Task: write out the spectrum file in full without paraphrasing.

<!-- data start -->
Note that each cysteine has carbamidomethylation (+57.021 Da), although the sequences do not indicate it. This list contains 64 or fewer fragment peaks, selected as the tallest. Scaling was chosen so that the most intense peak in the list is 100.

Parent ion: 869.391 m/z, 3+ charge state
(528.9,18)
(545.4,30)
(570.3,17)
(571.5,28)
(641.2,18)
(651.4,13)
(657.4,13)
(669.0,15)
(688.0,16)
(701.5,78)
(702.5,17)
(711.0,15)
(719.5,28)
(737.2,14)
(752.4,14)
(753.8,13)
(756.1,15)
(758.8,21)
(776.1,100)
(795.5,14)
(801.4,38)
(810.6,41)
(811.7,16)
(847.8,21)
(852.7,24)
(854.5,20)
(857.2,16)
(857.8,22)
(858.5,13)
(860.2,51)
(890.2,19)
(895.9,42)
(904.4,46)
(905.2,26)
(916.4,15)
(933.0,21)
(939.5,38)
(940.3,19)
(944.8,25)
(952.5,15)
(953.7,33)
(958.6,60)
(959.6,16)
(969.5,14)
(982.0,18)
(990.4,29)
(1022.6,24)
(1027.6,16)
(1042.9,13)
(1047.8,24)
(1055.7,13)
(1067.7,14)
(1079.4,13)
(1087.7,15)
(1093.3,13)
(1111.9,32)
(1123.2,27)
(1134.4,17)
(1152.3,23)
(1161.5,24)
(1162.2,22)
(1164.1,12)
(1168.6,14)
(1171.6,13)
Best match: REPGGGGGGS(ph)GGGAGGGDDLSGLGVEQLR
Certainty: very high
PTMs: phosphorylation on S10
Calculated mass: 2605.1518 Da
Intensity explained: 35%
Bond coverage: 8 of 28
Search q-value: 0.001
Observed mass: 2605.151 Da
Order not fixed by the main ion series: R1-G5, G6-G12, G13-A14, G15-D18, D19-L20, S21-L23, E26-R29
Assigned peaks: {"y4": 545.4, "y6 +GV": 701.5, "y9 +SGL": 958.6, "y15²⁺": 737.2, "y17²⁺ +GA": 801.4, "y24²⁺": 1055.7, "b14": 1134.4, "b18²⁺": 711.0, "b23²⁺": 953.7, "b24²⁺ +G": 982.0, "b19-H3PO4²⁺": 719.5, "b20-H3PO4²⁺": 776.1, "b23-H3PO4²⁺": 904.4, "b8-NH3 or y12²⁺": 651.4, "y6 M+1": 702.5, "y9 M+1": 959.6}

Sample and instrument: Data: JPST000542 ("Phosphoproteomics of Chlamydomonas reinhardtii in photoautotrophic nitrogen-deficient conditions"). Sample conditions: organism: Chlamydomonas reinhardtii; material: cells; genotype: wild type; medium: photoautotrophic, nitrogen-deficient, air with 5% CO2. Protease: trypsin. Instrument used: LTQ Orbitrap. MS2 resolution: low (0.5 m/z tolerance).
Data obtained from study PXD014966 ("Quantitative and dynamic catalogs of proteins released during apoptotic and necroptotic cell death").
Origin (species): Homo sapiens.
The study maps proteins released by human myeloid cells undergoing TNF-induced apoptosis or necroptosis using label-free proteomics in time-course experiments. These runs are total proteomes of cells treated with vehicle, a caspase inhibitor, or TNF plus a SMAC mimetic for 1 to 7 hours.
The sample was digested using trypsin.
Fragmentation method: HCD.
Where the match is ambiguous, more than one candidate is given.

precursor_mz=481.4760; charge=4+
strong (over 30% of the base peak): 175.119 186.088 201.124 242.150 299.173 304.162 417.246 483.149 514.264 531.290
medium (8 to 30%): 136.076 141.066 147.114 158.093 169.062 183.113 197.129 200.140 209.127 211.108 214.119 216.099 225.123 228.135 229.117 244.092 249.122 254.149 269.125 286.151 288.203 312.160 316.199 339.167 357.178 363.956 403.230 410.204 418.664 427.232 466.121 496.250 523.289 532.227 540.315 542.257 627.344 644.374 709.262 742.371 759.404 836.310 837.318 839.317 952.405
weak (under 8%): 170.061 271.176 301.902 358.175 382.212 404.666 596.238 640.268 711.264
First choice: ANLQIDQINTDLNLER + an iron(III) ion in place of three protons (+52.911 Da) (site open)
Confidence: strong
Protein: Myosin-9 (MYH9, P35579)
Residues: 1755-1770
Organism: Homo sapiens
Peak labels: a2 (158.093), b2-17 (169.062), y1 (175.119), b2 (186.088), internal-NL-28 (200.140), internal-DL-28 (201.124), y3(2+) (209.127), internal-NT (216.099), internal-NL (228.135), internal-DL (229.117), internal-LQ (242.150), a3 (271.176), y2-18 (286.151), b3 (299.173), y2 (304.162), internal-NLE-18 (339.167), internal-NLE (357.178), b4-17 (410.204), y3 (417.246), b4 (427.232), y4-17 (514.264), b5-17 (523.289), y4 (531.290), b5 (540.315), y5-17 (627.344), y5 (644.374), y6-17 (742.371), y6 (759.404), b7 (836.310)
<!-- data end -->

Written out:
Note that each cysteine has carbamidomethylation (+57.021 Da), although the sequences do not indicate it. This list contains 64 or fewer fragment peaks, selected as the tallest. Scaling was chosen so that the most intense peak in the list is 100.

Parent ion: 869.391 m/z, 3+ charge state
(528.9,18)
(545.4,30)
(570.3,17)
(571.5,28)
(641.2,18)
(651.4,13)
(657.4,13)
(669.0,15)
(688.0,16)
(701.5,78)
(702.5,17)
(711.0,15)
(719.5,28)
(737.2,14)
(752.4,14)
(753.8,13)
(756.1,15)
(758.8,21)
(776.1,100)
(795.5,14)
(801.4,38)
(810.6,41)
(811.7,16)
(847.8,21)
(852.7,24)
(854.5,20)
(857.2,16)
(857.8,22)
(858.5,13)
(860.2,51)
(890.2,19)
(895.9,42)
(904.4,46)
(905.2,26)
(916.4,15)
(933.0,21)
(939.5,38)
(940.3,19)
(944.8,25)
(952.5,15)
(953.7,33)
(958.6,60)
(959.6,16)
(969.5,14)
(982.0,18)
(990.4,29)
(1022.6,24)
(1027.6,16)
(1042.9,13)
(1047.8,24)
(1055.7,13)
(1067.7,14)
(1079.4,13)
(1087.7,15)
(1093.3,13)
(1111.9,32)
(1123.2,27)
(1134.4,17)
(1152.3,23)
(1161.5,24)
(1162.2,22)
(1164.1,12)
(1168.6,14)
(1171.6,13)
Best match: REPGGGGGGS(ph)GGGAGGGDDLSGLGVEQLR
Certainty: very high
PTMs: phosphorylation on S10
Calculated mass: 2605.1518 Da
Intensity explained: 35%
Bond coverage: 8 of 28
Search q-value: 0.001
Observed mass: 2605.151 Da
Order not fixed by the main ion series: R1-G5, G6-G12, G13-A14, G15-D18, D19-L20, S21-L23, E26-R29
Assigned peaks: {"y4": 545.4, "y6 +GV": 701.5, "y9 +SGL": 958.6, "y15²⁺": 737.2, "y17²⁺ +GA": 801.4, "y24²⁺": 1055.7, "b14": 1134.4, "b18²⁺": 711.0, "b23²⁺": 953.7, "b24²⁺ +G": 982.0, "b19-H3PO4²⁺": 719.5, "b20-H3PO4²⁺": 776.1, "b23-H3PO4²⁺": 904.4, "b8-NH3 or y12²⁺": 651.4, "y6 M+1": 702.5, "y9 M+1": 959.6}

Sample and instrument: Data: JPST000542 ("Phosphoproteomics of Chlamydomonas reinhardtii in photoautotrophic nitrogen-deficient conditions"). Sample conditions: organism: Chlamydomonas reinhardtii; material: cells; genotype: wild type; medium: photoautotrophic, nitrogen-deficient, air with 5% CO2. Protease: trypsin. Instrument used: LTQ Orbitrap. MS2 resolution: low (0.5 m/z tolerance).
Data obtained from study PXD014966 ("Quantitative and dynamic catalogs of proteins released during apoptotic and necroptotic cell death").
Origin (species): Homo sapiens.
The study maps proteins released by human myeloid cells undergoing TNF-induced apoptosis or necroptosis using label-free proteomics in time-course experiments. These runs are total proteomes of cells treated with vehicle, a caspase inhibitor, or TNF plus a SMAC mimetic for 1 to 7 hours.
The sample was digested using trypsin.
Fragmentation method: HCD.
Where the match is ambiguous, more than one candidate is given.

precursor_mz=481.4760; charge=4+
strong (over 30% of the base peak): 175.119 186.088 201.124 242.150 299.173 304.162 417.246 483.149 514.264 531.290
medium (8 to 30%): 136.076 141.066 147.114 158.093 169.062 183.113 197.129 200.140 209.127 211.108 214.119 216.099 225.123 228.135 229.117 244.092 249.122 254.149 269.125 286.151 288.203 312.160 316.199 339.167 357.178 363.956 403.230 410.204 418.664 427.232 466.121 496.250 523.289 532.227 540.315 542.257 627.344 644.374 709.262 742.371 759.404 836.310 837.318 839.317 952.405
weak (under 8%): 170.061 271.176 301.902 358.175 382.212 404.666 596.238 640.268 711.264
First choice: ANLQIDQINTDLNLER + an iron(III) ion in place of three protons (+52.911 Da) (site open)
Confidence: strong
Protein: Myosin-9 (MYH9, P35579)
Residues: 1755-1770
Organism: Homo sapiens
Peak labels: a2 (158.093), b2-17 (169.062), y1 (175.119), b2 (186.088), internal-NL-28 (200.140), internal-DL-28 (201.124), y3(2+) (209.127), internal-NT (216.099), internal-NL (228.135), internal-DL (229.117), internal-LQ (242.150), a3 (271.176), y2-18 (286.151), b3 (299.173), y2 (304.162), internal-NLE-18 (339.167), internal-NLE (357.178), b4-17 (410.204), y3 (417.246), b4 (427.232), y4-17 (514.264), b5-17 (523.289), y4 (531.290), b5 (540.315), y5-17 (627.344), y5 (644.374), y6-17 (742.371), y6 (759.404), b7 (836.310)